Worship Today

September 6, 2020
Fourteenth Sunday after Pentecost

Minister: Rev. Doug Scott
Music Director: Stephanie Burgoyne
Helga Morrison and Kaitlin Vandertuin, soprano

 

PRELUDE         “Sinfonia No. 10 in G+”           J.S. Bach

Responsive call to Worship

Sing to the lord a new song.
We will worship God, our maker!
Praise God with song and dance,
For God is gracious and loving!
Let us bring God glory and honour,
For God deserves our praise.

Hymn 293     “Come, thou Almighty King”     (PCC HYMNAL)
          
Prayer of Adoration and Confession

Holy God of grace and glory, your creative power is beyond imagining. Your love is wider than the whole universe; your mercy is greater than the heights of heaven; your wisdom is deeper than the sea. You are the maker of all things and you chose to become one of us in Jesus Christ. Through the constant presence of your spirit you are present with us in every place and every time. We worship you, father son and Holy Spirit, one God, now and always. Although Christ is among us as our peace, and your spirit is to be our guide, we confess we are a people divided, within ourselves and against each other. We cling to the values and habits of a fallen, broken world. The profit and pleasures we pursue too often bring harm to creation and the lives of others. The fears and jealousies we harbour set neighbour against neighbour, and nation against nation. The freedom and abundance we enjoy belong mostly to a few, when we know that they are God’s gift to all. Forgive us. Forgive and have mercy upon us, God. Heal us, forgive us, and set us free to serve you in the world as agents of your reconciling love in Jesus Christ. We pray these things through Jesus, our lord and saviour who taught us to pray together, saying . . .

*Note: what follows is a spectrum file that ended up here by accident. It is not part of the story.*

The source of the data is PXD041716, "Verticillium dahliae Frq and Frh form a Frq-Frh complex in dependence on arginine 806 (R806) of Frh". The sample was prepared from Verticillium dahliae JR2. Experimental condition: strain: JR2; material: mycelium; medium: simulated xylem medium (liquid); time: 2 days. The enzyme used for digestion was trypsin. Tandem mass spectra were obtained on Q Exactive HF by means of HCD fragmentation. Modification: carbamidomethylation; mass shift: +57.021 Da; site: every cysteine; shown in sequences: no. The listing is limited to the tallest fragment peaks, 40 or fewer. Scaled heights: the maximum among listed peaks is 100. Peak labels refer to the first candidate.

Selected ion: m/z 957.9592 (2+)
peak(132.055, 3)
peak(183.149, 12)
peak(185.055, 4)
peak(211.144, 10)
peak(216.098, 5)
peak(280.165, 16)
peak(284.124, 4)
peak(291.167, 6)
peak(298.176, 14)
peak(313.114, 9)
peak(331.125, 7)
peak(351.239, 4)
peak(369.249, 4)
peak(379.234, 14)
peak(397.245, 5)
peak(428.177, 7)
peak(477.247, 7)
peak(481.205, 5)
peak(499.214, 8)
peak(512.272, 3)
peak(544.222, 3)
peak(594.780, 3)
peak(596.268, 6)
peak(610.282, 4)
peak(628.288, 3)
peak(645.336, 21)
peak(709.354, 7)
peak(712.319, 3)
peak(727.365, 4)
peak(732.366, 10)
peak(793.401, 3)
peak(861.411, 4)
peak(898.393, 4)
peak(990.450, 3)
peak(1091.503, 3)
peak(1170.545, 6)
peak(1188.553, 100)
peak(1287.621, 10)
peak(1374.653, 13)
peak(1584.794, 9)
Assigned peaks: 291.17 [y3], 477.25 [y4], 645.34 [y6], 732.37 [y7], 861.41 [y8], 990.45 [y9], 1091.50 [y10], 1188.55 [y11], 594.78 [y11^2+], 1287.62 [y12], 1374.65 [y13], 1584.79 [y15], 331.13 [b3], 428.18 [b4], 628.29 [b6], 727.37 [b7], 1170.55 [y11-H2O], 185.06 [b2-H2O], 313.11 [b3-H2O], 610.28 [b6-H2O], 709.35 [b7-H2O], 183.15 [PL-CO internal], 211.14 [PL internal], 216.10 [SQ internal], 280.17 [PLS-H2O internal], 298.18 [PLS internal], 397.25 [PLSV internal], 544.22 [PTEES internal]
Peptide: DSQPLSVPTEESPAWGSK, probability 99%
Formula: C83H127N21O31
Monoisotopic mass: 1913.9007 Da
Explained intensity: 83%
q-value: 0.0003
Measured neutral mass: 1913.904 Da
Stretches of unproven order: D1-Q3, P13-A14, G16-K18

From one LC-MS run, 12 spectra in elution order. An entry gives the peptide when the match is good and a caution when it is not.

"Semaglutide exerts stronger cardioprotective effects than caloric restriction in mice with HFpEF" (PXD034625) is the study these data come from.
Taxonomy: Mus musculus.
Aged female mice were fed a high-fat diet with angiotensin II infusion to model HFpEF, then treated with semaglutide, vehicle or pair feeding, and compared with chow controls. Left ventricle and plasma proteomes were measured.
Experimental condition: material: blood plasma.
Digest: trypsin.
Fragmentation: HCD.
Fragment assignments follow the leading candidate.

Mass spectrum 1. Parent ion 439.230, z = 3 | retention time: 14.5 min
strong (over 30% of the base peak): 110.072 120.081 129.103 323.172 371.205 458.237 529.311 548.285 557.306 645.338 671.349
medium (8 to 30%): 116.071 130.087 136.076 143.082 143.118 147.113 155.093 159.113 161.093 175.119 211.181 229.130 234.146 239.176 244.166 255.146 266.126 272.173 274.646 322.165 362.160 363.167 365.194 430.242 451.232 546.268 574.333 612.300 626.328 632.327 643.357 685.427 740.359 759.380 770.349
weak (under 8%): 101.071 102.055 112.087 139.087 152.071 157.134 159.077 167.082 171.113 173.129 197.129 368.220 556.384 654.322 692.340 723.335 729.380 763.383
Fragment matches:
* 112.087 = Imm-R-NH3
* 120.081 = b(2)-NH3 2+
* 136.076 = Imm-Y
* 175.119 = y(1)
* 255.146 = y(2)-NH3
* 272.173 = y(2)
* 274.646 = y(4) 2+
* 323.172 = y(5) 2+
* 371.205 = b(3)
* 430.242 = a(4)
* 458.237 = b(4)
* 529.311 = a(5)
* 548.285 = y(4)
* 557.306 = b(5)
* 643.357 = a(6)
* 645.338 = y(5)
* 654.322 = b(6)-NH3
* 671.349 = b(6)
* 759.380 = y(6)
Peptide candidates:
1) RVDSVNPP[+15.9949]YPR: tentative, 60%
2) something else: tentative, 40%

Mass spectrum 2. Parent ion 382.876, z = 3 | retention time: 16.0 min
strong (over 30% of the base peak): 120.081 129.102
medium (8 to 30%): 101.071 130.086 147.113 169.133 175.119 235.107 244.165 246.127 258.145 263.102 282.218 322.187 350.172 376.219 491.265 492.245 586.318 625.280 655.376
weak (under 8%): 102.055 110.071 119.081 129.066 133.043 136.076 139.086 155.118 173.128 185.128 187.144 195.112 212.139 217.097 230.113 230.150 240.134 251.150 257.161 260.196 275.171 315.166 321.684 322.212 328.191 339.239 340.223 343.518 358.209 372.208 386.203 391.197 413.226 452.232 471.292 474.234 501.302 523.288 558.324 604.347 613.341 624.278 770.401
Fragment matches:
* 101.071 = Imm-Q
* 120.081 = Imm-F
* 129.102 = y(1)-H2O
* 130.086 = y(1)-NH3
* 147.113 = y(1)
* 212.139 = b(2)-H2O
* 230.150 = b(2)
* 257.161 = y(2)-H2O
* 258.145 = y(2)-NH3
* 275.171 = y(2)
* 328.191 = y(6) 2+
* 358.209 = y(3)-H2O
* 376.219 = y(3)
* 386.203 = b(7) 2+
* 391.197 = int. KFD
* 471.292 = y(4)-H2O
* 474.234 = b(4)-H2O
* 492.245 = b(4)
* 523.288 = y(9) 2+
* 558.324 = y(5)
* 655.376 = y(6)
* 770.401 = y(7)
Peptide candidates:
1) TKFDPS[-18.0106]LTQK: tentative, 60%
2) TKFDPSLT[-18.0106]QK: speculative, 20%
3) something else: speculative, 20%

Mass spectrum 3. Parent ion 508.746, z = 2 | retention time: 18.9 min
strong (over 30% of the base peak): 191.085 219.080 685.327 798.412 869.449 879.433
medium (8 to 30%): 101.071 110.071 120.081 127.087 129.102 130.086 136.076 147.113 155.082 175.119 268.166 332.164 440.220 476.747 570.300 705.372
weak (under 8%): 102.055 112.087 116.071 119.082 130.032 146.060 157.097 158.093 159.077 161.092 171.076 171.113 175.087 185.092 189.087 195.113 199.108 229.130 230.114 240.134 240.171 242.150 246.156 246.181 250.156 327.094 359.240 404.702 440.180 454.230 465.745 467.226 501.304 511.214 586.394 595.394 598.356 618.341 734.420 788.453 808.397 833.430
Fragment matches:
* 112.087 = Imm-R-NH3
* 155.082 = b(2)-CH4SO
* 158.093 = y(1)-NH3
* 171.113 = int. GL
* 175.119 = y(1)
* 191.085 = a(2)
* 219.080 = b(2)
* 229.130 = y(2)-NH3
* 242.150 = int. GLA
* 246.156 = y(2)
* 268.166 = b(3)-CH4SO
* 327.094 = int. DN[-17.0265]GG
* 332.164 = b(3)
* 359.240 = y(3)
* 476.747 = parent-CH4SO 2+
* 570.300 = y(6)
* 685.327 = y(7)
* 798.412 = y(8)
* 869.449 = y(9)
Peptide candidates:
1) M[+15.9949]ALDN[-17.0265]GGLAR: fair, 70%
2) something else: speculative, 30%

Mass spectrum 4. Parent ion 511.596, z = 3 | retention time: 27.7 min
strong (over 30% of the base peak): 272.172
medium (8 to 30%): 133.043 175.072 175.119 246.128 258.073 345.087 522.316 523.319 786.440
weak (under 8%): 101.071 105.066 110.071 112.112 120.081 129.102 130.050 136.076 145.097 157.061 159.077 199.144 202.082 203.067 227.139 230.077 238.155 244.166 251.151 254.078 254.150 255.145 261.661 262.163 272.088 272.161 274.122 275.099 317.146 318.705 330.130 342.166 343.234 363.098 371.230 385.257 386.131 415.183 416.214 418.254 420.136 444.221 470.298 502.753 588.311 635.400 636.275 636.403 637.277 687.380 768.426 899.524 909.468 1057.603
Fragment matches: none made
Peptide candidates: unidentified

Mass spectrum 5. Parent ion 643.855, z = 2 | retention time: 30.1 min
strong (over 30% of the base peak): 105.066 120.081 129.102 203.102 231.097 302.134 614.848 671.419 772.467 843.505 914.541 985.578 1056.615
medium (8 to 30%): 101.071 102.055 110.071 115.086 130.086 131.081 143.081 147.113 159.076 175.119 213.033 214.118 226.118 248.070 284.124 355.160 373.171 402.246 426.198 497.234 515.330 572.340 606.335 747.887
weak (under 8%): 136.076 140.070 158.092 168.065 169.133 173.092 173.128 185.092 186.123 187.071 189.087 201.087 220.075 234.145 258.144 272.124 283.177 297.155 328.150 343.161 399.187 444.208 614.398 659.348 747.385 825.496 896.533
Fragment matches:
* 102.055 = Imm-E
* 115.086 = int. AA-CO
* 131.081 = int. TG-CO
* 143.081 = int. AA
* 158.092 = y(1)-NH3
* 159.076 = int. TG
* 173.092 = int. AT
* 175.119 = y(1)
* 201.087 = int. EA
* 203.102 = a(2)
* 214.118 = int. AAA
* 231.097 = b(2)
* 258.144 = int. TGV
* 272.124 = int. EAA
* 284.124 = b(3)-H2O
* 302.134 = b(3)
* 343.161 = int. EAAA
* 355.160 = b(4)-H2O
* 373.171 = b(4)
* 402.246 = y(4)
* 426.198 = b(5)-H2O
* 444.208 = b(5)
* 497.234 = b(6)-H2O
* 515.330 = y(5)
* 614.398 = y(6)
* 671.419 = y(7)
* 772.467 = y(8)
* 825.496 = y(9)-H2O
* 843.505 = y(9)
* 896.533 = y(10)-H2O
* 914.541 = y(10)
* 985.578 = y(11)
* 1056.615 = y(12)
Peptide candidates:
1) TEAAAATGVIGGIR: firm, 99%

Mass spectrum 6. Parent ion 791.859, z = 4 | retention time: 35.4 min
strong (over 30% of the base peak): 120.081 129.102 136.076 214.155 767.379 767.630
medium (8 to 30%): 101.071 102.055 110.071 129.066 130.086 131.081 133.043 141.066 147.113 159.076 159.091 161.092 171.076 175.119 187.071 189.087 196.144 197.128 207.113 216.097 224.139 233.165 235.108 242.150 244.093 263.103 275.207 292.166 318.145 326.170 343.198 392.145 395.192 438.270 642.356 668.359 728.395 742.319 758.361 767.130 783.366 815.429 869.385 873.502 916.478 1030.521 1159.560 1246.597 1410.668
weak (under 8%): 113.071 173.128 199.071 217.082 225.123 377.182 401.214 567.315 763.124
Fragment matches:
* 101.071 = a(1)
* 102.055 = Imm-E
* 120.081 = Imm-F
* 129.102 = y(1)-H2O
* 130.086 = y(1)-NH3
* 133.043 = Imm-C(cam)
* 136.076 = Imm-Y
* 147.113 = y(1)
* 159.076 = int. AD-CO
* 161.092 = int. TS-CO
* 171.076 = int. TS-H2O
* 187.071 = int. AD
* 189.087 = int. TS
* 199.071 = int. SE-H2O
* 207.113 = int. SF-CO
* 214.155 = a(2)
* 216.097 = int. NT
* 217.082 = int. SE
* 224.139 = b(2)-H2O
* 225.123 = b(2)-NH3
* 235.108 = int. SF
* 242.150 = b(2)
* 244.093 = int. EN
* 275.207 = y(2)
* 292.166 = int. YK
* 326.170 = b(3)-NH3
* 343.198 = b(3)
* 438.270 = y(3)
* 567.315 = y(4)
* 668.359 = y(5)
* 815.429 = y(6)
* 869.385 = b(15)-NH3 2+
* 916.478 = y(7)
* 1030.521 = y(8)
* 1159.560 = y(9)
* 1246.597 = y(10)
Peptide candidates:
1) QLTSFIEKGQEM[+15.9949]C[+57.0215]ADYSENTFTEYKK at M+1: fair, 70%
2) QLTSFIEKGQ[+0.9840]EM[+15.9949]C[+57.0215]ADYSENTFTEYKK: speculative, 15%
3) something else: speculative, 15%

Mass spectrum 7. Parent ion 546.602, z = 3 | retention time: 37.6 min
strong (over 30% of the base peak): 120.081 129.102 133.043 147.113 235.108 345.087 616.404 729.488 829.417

Our Father in heaven,
hallowed be your name;
your kingdom come,
your will be done on earth as in heaven.
 

Give us this day our daily bread
and forgive us our trespasses
as we forgive those who trespass against us.
Lead us not into temptation but deliver us from evil.

For yours is the kingdom, the power, and the glory,
forever and ever. 
 Amen

Hymn 625    “Seek Ye First”    (PCC HYMNAL) 
 

The Gospel according to Matthew 18:15-20

Gloria to you, O God.
15 "If another member of the church sins against you, go and point out the fault when the two of you are alone. If the member listens to you, you have regained that one.

16 But if you are not listened to, take one or two others along with you, so that every word may be confirmed by the evidence of two or three witnesses.

17 If the member refuses to listen to them, tell it to the church; and if the offender refuses to listen even to the church, let such a one be to you as a Gentile and a tax collector.

18 Truly I tell you, whatever you bind on earth will be bound in heaven, and whatever you loose on earth will be loosed in heaven.

19 Again, truly I tell you, if two of you agree on earth about anything you ask, it will be done for you by my Father in heaven.

20 For where two or three are gathered in my name, I am there among them."
Praise to you, O Christ.

Devotional

A cubit is an ancient unit of length based on the measurement from the elbow to the tip of the middle finger. A cubit, anywhere from 17-22 inches of the human forearm, was the ancient world's equivalent of a "yard" or a "meter," and cubits of various lengths were employed in many parts of the world in antiquity,   throughout the Hebrew scriptures God hands out construction projects to various people, always for the blessings of the people of Israel, and to the glory of God. Noah was commanded to build an ark; Moses was instructed to have the Ark of the Covenant built, in which the tablets of the 10 commandments were to be stored. Solomon was given the task of building a temple in Jerusalem, and all of these projects were described in scripture down to the last detail; you could say: down to the last "cubit".